Belmont Club

What Shall You Regret?

CBS reports that “Democrats urge Boehner to “repudiate” comments by Limbaugh on contraception testimony”. Limbaugh said:

“That’s a thousand dollars a year of sex — and, she wants us to pay for it,” Limbaugh said on his radio show Wednesday.

Limbaugh also said about Fluke: “What does it say about the college co-ed Sandra Fluke, who goes before a congressional committee and essentially says that she must be paid to have sex? What does that make her?”

Meanwhile, in other news, the Orlando Sentinel reports that the bomb squad has been called to Limbaugh’s house.

A suspicious package was found outside the Palm Beach home of conservative radio talk show host Rush Limbaugh on Thursday, according to Palm Beach Fire Rescue. The Palm Beach County Sheriff’s bomb squad also was called out to the compound on the 1400 block of North Ocean Blvd., a dispatcher confirmed.

Maybe the political rhetoric is heating up. Demands for apologies are flying thick and fast, similar to the one President Obama issued to President Karzai for burning a Koran in Afghanistan, in order to “calm things down”.

It’s more likely to embolden the enemy, as Michael Yon observes, who says that if anyone should apologize it should be President Karzai, for being a low-down double-dealing backstabbing bushwacker. To apologize to him would only be to invite more of the same.

The recent Koran-burning in Afghanistan has again inspired lunacy and murder. And while the US civilian and military leadership burdened by their oleaginous apologies tumbles down a moral stairwell, Afghan security forces continue to murder American and Coalition troops. Insider violence persists at an increasing rate. Approximately 200 Coalition members have been killed or wounded in nearly fifty documented “green on blue” attacks.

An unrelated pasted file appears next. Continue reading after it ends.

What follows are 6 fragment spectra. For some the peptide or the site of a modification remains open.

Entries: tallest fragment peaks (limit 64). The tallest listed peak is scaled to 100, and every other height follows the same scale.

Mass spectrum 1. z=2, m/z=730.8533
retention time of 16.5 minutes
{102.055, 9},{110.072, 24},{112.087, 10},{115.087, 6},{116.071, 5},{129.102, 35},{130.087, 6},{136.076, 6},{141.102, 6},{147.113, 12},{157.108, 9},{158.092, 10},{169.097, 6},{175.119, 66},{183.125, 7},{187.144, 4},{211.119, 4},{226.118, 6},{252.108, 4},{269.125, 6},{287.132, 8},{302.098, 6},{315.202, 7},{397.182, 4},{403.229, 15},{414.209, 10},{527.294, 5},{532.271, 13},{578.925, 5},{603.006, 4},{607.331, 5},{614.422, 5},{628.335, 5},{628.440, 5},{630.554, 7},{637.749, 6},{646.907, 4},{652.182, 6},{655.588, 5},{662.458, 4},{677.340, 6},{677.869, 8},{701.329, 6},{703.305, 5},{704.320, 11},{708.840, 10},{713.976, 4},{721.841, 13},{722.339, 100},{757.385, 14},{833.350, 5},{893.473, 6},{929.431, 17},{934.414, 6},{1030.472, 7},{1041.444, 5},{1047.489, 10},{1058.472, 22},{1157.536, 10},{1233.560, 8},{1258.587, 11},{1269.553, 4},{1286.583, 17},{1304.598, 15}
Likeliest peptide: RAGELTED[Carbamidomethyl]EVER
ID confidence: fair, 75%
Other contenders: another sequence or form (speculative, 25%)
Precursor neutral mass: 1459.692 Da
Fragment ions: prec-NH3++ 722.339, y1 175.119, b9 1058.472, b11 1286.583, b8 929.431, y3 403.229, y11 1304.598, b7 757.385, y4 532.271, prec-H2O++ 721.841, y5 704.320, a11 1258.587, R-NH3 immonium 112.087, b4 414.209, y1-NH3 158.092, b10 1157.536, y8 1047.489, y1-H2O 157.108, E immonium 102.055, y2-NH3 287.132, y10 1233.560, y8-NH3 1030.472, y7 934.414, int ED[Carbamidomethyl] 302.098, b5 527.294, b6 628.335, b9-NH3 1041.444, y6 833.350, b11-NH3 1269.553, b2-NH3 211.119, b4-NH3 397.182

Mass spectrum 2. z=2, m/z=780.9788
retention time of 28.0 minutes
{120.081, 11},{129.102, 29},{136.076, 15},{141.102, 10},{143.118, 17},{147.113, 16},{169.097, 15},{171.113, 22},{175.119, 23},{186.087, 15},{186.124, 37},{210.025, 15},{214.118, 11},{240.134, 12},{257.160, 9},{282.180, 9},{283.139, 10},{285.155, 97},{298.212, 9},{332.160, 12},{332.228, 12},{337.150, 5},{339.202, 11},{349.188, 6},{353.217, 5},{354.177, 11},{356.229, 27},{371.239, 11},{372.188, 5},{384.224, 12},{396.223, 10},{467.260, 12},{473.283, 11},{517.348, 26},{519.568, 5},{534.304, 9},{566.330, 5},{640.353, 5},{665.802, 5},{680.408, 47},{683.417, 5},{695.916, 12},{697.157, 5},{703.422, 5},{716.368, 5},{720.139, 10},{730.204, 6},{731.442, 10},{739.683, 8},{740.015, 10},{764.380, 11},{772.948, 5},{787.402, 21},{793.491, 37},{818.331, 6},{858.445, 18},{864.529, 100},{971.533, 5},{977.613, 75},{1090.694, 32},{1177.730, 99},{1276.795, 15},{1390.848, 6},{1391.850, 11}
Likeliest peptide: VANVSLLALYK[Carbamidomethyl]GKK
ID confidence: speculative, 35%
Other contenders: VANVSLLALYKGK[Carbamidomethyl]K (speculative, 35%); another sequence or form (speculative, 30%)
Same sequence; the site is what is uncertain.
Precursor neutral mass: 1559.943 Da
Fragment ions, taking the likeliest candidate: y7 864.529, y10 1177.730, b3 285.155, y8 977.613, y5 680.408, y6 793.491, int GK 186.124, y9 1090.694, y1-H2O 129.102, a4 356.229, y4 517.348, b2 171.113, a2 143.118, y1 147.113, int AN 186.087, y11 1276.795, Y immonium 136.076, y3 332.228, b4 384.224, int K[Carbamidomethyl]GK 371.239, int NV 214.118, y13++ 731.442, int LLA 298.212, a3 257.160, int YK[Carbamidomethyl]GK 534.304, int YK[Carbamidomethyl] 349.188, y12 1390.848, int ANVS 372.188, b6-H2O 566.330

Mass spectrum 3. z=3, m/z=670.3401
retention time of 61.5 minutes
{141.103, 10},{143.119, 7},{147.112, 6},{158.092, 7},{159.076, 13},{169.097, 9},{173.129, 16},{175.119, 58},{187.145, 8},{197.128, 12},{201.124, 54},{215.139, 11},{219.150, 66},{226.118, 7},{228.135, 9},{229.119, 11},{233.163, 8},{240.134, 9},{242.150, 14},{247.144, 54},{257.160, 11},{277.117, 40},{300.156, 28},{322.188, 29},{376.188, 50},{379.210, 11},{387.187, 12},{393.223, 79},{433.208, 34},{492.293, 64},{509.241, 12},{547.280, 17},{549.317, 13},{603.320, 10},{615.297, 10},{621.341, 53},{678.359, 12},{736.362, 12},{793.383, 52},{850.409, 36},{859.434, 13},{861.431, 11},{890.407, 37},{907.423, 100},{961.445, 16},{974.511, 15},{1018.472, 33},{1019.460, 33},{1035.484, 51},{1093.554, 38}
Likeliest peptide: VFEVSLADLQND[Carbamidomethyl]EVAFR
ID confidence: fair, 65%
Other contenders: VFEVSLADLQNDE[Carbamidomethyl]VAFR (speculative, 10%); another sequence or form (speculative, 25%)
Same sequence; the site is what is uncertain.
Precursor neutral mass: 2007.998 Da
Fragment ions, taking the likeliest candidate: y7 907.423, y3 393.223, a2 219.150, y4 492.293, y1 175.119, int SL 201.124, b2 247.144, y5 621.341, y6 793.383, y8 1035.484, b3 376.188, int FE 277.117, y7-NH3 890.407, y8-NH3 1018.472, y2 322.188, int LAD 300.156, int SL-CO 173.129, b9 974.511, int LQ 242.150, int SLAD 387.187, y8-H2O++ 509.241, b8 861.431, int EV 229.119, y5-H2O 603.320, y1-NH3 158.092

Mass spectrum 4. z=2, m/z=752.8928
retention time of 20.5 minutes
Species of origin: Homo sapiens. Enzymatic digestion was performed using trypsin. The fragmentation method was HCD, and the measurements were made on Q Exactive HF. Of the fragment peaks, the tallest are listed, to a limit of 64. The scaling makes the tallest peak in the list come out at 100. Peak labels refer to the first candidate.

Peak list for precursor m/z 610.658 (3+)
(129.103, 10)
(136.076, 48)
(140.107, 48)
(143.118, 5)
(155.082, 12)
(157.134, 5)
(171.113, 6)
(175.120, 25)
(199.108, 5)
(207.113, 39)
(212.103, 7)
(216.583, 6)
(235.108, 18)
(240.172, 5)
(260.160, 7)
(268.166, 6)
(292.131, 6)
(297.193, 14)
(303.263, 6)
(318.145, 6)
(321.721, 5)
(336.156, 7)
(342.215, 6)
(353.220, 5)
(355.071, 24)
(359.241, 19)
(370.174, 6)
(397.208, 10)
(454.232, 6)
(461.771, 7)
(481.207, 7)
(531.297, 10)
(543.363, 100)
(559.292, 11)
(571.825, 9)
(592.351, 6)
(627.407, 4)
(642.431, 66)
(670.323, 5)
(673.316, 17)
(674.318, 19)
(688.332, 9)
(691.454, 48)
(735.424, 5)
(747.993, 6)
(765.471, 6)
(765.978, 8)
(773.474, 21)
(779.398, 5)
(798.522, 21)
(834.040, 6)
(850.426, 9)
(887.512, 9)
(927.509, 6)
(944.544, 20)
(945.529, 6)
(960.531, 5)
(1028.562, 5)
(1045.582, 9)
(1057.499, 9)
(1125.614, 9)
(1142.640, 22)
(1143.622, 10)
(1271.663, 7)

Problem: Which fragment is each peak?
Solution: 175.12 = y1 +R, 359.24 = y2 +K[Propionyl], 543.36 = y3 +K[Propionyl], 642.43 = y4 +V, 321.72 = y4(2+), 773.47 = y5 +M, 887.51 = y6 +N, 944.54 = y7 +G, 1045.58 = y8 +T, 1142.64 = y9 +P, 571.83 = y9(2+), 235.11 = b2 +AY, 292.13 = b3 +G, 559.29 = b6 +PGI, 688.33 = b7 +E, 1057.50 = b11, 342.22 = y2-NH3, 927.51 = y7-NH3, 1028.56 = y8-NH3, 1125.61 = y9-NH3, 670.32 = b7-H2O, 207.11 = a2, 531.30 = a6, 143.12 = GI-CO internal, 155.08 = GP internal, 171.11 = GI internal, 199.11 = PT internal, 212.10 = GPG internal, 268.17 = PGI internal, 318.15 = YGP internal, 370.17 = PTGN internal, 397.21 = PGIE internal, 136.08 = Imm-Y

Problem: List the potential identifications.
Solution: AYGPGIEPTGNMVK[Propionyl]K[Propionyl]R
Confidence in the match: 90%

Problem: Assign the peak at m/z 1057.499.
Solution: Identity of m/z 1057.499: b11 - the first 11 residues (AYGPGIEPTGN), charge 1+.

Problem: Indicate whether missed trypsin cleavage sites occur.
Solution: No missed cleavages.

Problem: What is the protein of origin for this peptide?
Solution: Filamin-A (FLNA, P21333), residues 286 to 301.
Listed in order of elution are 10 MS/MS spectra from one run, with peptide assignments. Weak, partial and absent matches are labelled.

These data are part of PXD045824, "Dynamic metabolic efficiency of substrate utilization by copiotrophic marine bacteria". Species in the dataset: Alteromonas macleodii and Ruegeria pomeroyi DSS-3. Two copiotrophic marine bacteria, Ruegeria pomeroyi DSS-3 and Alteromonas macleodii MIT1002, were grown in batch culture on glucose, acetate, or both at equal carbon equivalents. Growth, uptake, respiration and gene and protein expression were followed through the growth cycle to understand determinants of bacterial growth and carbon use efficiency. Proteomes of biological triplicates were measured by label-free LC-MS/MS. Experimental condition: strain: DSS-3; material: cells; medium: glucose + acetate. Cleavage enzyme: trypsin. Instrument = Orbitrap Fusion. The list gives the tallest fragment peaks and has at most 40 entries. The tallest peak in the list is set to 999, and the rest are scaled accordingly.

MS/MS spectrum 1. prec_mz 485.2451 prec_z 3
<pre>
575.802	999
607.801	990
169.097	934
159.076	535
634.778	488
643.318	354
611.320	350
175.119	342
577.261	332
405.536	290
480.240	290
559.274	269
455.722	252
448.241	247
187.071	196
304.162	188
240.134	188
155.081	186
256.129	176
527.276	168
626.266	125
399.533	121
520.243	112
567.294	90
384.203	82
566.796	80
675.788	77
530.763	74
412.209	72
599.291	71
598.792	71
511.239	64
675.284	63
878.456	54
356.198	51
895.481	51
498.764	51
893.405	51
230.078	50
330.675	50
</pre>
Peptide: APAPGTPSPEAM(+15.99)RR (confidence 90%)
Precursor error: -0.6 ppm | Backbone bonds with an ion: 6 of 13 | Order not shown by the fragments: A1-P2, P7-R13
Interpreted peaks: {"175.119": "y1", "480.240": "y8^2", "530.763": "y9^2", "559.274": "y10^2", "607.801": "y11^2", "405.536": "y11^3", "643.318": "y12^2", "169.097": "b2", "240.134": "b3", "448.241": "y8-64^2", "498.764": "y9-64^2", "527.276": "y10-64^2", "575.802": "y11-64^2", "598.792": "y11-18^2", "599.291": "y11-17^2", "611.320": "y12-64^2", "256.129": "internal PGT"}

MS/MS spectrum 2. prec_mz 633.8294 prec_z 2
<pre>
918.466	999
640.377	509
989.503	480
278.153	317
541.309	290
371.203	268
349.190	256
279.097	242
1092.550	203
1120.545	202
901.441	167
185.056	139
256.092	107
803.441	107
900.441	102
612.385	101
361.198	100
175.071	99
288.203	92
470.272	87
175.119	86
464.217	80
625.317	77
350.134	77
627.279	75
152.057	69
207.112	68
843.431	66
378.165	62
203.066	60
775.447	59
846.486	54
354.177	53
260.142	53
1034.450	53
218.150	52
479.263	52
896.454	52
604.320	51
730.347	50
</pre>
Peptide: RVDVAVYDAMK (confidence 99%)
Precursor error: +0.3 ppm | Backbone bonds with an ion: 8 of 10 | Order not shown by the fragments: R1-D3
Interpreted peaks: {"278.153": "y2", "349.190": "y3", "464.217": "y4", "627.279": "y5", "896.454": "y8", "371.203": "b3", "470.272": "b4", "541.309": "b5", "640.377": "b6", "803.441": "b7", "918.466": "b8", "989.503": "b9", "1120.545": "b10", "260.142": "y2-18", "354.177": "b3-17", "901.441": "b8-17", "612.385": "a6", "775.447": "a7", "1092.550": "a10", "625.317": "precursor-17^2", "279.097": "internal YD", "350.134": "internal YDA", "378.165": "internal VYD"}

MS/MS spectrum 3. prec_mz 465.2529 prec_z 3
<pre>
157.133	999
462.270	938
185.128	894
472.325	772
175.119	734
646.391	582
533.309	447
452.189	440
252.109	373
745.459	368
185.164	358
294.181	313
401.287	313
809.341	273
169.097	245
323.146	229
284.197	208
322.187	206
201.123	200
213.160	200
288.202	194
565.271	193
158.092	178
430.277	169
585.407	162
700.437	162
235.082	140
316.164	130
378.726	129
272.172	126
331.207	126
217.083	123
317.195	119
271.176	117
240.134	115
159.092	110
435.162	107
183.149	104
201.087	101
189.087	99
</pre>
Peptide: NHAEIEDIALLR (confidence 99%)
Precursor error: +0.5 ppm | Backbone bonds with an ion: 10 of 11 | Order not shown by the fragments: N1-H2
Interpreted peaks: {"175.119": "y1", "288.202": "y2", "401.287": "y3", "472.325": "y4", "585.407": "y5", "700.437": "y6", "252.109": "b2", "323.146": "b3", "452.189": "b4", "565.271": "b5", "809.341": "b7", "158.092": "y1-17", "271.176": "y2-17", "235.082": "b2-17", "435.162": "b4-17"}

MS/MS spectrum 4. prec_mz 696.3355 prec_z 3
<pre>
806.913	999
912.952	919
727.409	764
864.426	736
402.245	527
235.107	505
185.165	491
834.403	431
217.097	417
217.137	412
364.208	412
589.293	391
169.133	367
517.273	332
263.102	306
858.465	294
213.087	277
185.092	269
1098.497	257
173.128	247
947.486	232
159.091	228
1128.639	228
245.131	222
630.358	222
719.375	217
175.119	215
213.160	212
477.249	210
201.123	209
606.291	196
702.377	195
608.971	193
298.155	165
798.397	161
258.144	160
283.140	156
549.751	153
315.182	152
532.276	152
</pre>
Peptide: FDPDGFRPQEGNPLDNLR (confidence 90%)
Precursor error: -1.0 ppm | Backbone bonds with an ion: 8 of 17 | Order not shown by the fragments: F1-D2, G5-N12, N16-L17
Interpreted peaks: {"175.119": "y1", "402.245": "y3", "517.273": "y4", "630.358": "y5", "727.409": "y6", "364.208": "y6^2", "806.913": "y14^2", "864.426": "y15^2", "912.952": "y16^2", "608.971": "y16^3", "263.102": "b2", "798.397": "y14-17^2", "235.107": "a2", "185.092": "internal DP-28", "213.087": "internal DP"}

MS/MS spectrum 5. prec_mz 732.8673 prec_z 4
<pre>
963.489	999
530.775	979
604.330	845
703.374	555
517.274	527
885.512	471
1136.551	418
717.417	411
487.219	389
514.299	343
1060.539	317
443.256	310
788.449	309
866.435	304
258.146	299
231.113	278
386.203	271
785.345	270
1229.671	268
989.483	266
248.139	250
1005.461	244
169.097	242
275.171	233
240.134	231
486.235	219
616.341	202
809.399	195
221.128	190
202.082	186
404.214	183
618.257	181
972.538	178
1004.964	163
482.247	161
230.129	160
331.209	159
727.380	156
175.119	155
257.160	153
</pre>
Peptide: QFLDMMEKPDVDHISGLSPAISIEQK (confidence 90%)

Noticeably absent from the airwaves is a definitive apology from Afghan President Hamid Karzai, and a vow to fight this treachery committed by his troops. Instead, we are likely to hear Karzai whining about night raids that his own troops help conduct every night.

We should immediately cut off all aid to Afghanistan until we hear a public apology from Karzai, and a denouncement from Karzai of Coalition murders by Afghan troops. We should end all unnecessarily joint operations, training, and support of Afghan forces until we have public assurances from Karzai that the Afghan government strongly condemns the increasing murders of Coalition members. Armed Afghans should not be allowed onto US aircraft. Our people do missions every night with armed Afghans on our helicopters. It would be nothing to take down a CH-47 from the inside.

It is time that we redeploy our main battle force home and disentangle ourselves from AfPak.

Oh could he have possibly implied that? Well maybe Michael Yon ought to apologize to President Karzai.  The Washington Post’s ThinkTanked blog notices no reluctance to make nice with North Korea, which has done a lot worse than talk about contraception and coeds on talk radio. Washington recently provided a quarter of a million tons of food aid to Pyongyang in exchange for a promise not threaten America or its regional allies with nuclear destruction.